Technology in the Classroom: Professional Development No. IV, 5766
This year each issue of Vshinantam will be on a different topic in the area of technology and written by our Educational Technology Specialist, Renée Rittner. Renee received her Master's of Education in educational technology from the University of Missouri-Columbia. She also holds her MSW, MAJE, and MAJS degrees. She is currently the Director of Education at Temple Israel of Greater Miami.
Vshinantamis organized around the three pillars of Torah, Avodah, and Gmilut Chasadim. In the Torah section you will find an overview of the topic, in Avodah, applications for your classroom, and in Gmilut Chasadim additional resources.
Technology as a Tool for Professional DevelopmentNo. 4, 5766
TORAH: Professional Development for the Avocational Teacher
Congratulations! By taking the time to download and read Vshinantam you are already using technology as one avenue for professional development.
School is out, summer is here and Sundays are again free. Aside from relaxation time, summer also represents the perfect time for teachers to play, read and discover. The computer can be a pathway to all of these activities, helping you to grow personally and develop professionally. The essence of a good teacher is a good learner. As models of lifelong Jewish learning, teachers in Jewish settings should make the time to continue their own learning. Many of us are not teachers by profession but decide to teach out of a love for Judaism and a dedication to our congregations. Professional development activities can raise the bar in our classrooms. The computer is a wonderful option, particularly in the summer, for flexible, inexpensive and tailor-made professional development opportunities.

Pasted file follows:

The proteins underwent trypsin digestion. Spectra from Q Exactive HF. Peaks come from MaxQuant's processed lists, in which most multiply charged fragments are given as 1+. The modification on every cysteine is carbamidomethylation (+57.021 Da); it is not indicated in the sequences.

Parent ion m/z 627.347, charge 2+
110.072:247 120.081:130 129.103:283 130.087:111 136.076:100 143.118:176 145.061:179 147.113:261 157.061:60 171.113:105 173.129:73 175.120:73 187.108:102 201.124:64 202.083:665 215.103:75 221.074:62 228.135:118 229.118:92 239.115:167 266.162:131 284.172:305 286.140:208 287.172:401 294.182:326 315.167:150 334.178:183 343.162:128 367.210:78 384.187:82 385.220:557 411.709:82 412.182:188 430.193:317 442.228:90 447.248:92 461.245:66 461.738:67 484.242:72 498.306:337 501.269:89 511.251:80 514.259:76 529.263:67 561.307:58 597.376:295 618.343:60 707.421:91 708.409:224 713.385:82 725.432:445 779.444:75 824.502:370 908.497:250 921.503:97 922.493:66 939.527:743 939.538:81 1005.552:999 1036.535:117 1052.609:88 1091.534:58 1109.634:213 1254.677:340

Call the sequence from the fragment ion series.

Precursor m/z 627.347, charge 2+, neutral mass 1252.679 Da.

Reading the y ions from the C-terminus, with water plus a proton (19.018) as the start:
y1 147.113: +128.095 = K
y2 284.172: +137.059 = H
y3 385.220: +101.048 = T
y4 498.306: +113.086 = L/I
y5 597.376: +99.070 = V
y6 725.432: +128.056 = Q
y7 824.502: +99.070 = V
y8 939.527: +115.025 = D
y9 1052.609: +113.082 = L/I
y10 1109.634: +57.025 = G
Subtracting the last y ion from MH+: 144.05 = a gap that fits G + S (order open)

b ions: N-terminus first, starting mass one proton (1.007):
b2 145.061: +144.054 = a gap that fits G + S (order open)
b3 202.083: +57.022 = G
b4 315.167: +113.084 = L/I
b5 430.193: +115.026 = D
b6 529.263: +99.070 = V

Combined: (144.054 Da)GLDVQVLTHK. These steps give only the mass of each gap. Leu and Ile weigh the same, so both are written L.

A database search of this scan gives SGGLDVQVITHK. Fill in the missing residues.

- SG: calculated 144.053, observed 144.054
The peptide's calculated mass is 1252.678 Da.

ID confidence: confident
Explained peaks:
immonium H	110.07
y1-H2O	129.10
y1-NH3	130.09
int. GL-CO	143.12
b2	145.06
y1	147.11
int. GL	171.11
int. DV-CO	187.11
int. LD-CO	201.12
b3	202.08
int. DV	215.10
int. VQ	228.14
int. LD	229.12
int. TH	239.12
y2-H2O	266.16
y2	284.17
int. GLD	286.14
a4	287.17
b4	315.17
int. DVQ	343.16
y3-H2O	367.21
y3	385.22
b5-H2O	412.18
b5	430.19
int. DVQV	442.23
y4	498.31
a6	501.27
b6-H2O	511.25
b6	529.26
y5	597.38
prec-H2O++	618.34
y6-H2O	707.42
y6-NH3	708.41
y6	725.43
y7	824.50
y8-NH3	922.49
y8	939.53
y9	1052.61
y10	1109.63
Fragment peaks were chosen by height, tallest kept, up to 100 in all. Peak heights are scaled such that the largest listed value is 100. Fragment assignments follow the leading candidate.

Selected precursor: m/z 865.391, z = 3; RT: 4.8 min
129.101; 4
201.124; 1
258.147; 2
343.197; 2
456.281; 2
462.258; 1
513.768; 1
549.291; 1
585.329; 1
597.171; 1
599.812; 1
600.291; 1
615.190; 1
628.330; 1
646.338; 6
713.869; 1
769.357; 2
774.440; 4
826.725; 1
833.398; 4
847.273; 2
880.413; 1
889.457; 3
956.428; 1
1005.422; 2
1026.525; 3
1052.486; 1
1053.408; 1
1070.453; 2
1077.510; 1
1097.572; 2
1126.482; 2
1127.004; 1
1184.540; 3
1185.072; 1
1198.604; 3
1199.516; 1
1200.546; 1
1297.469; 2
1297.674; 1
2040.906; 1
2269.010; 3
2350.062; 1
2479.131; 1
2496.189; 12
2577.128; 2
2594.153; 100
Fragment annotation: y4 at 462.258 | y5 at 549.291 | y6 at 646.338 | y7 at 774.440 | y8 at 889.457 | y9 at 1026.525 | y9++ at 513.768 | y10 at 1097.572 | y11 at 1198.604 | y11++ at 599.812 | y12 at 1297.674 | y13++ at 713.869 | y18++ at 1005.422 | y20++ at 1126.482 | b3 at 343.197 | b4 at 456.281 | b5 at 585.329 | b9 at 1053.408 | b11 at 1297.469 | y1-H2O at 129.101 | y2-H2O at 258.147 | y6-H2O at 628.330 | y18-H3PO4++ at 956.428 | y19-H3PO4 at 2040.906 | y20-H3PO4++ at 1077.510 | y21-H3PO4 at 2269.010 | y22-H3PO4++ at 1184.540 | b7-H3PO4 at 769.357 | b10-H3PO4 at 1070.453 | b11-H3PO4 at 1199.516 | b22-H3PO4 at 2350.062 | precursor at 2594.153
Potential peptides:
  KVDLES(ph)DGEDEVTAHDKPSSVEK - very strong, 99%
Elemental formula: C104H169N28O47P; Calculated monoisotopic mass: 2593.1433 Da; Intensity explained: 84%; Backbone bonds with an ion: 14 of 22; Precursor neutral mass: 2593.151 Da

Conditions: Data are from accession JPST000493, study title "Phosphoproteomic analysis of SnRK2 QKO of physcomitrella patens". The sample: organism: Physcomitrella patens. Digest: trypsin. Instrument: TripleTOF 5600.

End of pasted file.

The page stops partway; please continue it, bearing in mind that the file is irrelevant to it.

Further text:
AVODAH: Finding the Professional Development that is Right for You
Professional development includes attending workshops, reading books, watching videos or live presentations, listening to audio feeds or conference calls or using software or the Internet. The process or medium used to learn only is only as good or bad as it contributes to a good professional development experience for the person using it. That said, using advanced technologies to access professional development opportunities has many advantages. Technology-based professional development is multifaceted. It can be self-directed or facilitated, asynchronous or synchronous, on-demand or scheduled, project-based or journal-based, etc. How to choose? Analyze what you want to learn, how you best learn and your ultimate goal for the learning. Also consider the amount of time you have to commit to learning, where and how you can to access learning and your motivation to learn.
Step 1: Personal Teaching Assessment Identify the Development Need
Review the past teaching year and plans or needs for the upcoming year. Look at your successes as well as areas that you might like to improve, refocus or learn. Bring your ideas and self-reflection to your school educator or supervisor and choose an area of focus. For example: work on classroom management skills, broaden your repertoire of teaching styles, learn about differentiated learning, improve your lesson planning, acquire tools for student assessment or learn a new technology to integrate into your classroom.